The “Proud to aid and abet refugees” campaign aims to end the threat of prosecutions against refugee workers.
The arrest in September of refugee worker Janet Hinshaw-Thomas, charged with people-smuggling, has caused shock waves through the refugee-serving community, as people realize that they too could be prosecuted for their work helping refugees. Although the charges against Ms Hinshaw-Thomas were dropped, the threat of such charges will continue to hang over the heads of those who help refugees, until the law is changed. In December 2007, another humanitarian worker, Margaret de Rivera, was threatened with prosecution if she accompanied further refugees to the border.
The Canadian Council for Refugees invites organizations and individuals to join the campaign and take action to ensure that the law is changed so that no one else acting on humanitarian motives will be charged for aiding and abetting refugees.
Goals of the campaign:
- A commitment from the government not to prosecute people acting on humanitarian motives.
- A review by the government of section 117 cases currently pending, with respect to possible humanitarian motives.
- An amendment to the law.
The CCR invites organizations that are directly involved in refugee protection in Canada and that support the goals of the campaign to sign up as supporters of the "Proud to aid and abet refugees" campaign.
Here are some proposed actions for organizations that aid and abet refugees:
- Send letters to the Attorney General, the Minister of Public Safety and the Minister of Citizenship and Immigration stating that your organization 'aids and abets' refugees and asking for measures to prevent future prosecutions of people who aid and abet refugees on humanitarian motives. A model letter is available (in word).
- Register your organization as an organization that aids and abets refugees and that supports the CCR's 'Proud to Aid and Abet' campaign. In doing so, you are making a commitment to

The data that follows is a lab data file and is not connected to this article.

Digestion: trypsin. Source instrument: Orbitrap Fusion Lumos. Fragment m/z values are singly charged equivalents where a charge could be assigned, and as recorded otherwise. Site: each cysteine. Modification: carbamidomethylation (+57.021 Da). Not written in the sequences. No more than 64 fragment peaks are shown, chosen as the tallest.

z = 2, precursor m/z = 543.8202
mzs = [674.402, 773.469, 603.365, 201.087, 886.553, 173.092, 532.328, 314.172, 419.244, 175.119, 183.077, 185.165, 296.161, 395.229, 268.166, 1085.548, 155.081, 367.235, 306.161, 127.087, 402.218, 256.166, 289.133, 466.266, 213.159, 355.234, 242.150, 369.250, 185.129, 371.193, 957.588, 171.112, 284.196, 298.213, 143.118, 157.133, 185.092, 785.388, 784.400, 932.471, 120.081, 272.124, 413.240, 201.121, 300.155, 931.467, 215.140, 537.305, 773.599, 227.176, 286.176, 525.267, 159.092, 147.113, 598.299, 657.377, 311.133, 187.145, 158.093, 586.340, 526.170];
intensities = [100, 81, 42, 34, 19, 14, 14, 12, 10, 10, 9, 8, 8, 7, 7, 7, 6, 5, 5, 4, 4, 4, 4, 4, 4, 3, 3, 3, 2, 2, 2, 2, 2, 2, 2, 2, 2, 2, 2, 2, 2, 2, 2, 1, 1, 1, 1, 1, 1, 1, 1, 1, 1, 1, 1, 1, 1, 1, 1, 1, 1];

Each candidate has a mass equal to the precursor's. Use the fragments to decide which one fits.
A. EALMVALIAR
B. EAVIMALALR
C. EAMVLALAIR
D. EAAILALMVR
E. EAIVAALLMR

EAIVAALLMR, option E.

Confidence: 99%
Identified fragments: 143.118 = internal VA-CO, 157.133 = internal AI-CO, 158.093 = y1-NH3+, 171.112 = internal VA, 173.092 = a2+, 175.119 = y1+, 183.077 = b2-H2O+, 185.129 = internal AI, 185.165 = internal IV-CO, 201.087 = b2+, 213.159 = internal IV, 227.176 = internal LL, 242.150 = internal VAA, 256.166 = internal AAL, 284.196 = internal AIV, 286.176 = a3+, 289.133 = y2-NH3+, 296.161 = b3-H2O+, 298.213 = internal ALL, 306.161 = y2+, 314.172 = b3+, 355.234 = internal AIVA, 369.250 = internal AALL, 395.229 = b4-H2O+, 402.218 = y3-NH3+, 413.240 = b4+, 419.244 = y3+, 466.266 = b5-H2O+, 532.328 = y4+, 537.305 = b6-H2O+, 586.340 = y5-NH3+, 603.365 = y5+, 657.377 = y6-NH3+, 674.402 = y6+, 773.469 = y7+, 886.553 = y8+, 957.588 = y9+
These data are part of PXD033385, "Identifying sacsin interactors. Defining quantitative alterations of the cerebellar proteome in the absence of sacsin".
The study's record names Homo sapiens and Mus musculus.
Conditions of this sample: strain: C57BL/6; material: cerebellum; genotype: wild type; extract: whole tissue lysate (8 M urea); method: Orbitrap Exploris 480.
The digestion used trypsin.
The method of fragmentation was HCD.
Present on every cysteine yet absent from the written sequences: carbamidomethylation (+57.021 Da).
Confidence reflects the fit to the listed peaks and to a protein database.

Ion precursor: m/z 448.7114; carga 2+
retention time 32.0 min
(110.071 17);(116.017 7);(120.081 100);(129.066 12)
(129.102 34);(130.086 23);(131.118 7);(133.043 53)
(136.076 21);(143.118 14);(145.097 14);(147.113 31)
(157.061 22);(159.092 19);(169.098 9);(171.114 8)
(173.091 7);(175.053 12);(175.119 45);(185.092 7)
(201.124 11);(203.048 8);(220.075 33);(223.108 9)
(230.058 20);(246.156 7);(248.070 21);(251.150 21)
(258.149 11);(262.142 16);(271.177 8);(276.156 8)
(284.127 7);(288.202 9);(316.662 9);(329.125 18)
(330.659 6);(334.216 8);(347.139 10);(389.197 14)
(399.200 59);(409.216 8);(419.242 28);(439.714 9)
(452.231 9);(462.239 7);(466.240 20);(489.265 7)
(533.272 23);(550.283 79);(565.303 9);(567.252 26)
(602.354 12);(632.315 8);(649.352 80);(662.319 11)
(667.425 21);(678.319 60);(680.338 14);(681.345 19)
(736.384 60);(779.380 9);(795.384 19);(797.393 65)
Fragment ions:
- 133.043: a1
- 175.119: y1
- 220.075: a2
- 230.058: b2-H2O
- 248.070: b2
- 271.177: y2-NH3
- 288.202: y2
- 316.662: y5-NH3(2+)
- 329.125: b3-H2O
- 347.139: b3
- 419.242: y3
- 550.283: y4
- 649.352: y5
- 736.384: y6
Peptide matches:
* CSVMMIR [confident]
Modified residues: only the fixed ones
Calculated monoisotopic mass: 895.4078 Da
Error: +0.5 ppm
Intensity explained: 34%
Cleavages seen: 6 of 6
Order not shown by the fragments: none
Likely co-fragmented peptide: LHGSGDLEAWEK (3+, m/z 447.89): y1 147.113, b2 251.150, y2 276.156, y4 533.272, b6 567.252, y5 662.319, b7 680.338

promote the campaign in your local area and/or networks and to recruit additional campaign supporters. To register, send an email to firstname.lastname@example.org and the CCR office will send your organization campaign buttons and other promotional materials.
- Use the campaign logo and explanatory messages on this webpage to show that your organization is 'Proud to Aid and Abet' refugees.
For organizations that support the campaign though not directly involved in aiding and abetting refugees:
- Send letters to the Attorney General, the Minister of Public Safety and the Minister of Citizenship and Immigration asking for measures to prevent future prosecutions of people who aid and abet refugees on humanitarian motives. A model letter is available (in word).
To mobilize individuals to support the campaign:
- Gather signatures to the petition asking for measures to prevent future prosecutions of people who aid and abet refugees on humanitarian motives. Once you have at least 25 signatures, take the petition a local Member of Parliament, asking them to table the petition in the House of Commons. (Even if they don't want to table the petition, this is a good opportunity to make the MP aware of concerns).
On 26 September 2007 Janet Hinshaw-Thomas was arrested at the Lacolle (Québec) border point. Ms Hinshaw-Thomas is the director of PRIME - Ecumenical Commitment to Refugees, a US church based refugee-serving organization. She had come to the border to accompany 12 Haitians who wanted to make a refugee claim in Canada. She was not acting clandestinely, nor was she acting for profit. She was detained overnight and charged the next day in court under section 117 of the Immigration and Refugee Protection Act.